I recently updated Raising Healthy Children in an Alcoholic Home, a book I wrote in 1992 to help parents in recovery from addiction and co-dependence to heal relationships with their children. As I re-read and edited the book, I reflected on its essential message. I was heartened to discover that over 20 additional years of treating addicted individuals and their families has only strengthened my views about the most important things families in recovery need to know. Moreover, the central idea I was trying to convey then still seems to me to be the most important thing for parents in recovery to remember: A child’s chances of remaining healthy when a family plunges into crisis depends, to a great extent, on the ability of at least one parent (or other adult caretaker) to remain emotionally sober–that is, stable, supportive and capable of holding the child’s most basic needs in mind.
Certainly other factors, like the child’s basic temperament, influence a child's resilience in the face of extraordinary stress. However, even sunny, hardy children experience fear, sadness, anger, and many other kinds of emotional distress when a family is struggling to cope with severe illness. And typically, the younger children are, the less able they are to soothe themselves and maintain a hopeful and confident outlook when frightening things happen. Their cognitive and emotional resources are just too immature to help them assess the situation accurately and imagine a path forward for themselves and the people they love. So a parent’s ability to maintain his or her own emotional footing, and to notice and respond appropriately to a child’s pain is critical. (Please continue reading.)
A parent's response to a child in crisis does not have to be perfect. In many cases, it is good enough, at least in the short-term, if the parent perceives the child’s distress, conveys that it is normal under the circumstances, and offers assurance that it is okay to talk about feelings that are bubbling up. Even if a parent has no clear ideas about how or when the family’s problems will be solved, it is very reassuring to a child in crisis to be “seen” and to have painful feelings noticed and validated by a person she counts on. A parent who says, “I see you are scared, I see you are worried and sad”, and adds, “I understand why you feel that way and I want you to know we are working to figure this out and will make sure you are taken care of” makes a child feel safer and calmer. A good many of the people I see in my clinical practice grew up with an addicted parent. The ones who had at least one grownup they could trust and rely on during dark periods are the ones who find it easier, as adults, to find and form solid relationships with healthy friends, partners and therapists who can help them construct rewarding lives.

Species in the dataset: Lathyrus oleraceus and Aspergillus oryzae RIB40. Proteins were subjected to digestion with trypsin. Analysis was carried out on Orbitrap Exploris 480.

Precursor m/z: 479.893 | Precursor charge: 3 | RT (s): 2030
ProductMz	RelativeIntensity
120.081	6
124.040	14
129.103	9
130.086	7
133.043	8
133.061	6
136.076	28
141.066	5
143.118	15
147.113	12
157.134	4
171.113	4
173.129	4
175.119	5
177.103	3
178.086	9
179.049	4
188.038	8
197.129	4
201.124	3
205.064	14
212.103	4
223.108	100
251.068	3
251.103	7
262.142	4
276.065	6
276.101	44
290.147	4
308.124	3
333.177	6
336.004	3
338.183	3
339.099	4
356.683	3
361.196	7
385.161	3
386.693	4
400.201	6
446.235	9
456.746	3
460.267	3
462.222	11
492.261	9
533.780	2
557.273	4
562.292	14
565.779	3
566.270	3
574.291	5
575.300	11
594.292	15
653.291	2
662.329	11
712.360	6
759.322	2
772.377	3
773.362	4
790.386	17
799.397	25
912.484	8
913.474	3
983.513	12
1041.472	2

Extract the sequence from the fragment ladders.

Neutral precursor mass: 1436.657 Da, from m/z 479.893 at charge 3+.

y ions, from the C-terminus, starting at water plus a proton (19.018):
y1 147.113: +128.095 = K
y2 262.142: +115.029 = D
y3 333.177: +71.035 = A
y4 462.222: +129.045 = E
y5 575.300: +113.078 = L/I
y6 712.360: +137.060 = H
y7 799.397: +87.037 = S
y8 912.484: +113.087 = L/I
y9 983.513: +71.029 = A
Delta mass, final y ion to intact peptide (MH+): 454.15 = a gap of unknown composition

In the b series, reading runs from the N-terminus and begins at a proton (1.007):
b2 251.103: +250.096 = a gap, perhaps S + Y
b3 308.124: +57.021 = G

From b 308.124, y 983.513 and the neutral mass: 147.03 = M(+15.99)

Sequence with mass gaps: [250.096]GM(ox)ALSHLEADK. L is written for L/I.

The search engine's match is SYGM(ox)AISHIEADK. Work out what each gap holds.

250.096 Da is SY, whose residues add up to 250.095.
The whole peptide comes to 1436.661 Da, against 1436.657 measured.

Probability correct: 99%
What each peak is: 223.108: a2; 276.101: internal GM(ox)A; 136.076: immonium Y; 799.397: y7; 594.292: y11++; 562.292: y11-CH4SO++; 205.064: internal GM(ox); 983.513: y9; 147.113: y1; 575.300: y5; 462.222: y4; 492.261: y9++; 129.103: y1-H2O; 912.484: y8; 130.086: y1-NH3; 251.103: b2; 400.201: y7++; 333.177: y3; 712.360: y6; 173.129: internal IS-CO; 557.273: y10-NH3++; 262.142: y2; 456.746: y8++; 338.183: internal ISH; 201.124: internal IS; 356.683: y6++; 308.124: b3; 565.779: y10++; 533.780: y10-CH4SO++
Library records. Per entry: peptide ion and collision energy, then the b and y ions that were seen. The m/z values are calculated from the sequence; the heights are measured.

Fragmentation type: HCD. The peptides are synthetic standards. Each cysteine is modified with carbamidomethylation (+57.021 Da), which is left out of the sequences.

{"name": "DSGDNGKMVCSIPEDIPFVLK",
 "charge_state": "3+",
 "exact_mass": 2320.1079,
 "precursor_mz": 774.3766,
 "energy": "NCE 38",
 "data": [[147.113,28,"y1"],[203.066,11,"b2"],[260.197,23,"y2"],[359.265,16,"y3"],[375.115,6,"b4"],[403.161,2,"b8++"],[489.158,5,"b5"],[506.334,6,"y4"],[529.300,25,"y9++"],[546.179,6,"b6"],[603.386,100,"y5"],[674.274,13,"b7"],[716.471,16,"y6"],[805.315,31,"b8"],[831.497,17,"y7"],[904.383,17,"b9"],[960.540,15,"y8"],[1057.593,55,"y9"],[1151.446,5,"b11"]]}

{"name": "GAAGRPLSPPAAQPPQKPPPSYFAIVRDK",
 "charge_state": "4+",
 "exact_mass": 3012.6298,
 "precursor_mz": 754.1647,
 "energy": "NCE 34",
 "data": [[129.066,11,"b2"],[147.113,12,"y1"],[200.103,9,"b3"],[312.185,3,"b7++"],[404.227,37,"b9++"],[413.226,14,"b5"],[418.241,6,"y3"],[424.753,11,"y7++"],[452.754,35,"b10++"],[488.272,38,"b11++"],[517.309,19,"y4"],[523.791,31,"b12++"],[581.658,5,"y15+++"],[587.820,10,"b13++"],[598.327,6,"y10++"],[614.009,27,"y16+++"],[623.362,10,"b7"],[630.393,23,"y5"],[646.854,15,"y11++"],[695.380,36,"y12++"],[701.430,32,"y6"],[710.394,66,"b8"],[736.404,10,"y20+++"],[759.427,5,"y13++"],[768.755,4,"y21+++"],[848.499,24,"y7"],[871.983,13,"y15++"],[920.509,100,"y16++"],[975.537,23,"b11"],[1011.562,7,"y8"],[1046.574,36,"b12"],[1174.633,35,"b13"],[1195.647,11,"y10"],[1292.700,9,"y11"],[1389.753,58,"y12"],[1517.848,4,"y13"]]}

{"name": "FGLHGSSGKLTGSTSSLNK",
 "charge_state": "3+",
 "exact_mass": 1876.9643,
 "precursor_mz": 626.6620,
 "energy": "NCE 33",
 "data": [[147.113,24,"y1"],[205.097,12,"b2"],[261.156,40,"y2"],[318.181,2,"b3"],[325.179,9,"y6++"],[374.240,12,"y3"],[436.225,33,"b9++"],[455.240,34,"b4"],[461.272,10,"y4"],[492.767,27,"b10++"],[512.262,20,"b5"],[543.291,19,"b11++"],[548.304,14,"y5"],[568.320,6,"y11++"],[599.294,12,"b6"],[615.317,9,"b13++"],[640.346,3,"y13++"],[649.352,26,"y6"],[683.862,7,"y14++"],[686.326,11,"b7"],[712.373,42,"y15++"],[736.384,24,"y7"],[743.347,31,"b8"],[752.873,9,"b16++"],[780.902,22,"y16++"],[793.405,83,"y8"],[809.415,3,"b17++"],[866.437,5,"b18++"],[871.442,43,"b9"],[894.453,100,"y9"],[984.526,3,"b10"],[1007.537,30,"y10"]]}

Of course, reassuring words must eventually lead to meaningful actions. Parents and other caretakers have to take definitive steps to protect and nurture vulnerable children. But this first step, of noticing the child’s emotional distress, letting her know that she is seen and that her feelings make sense, is a profound gift. Most parents can only offer it if are receiving enough comfort and support themselves as they cope with the family's crisis. Isolation is the enemy of recovery and emotional sobriety, for addicts and their loved ones. More about that later.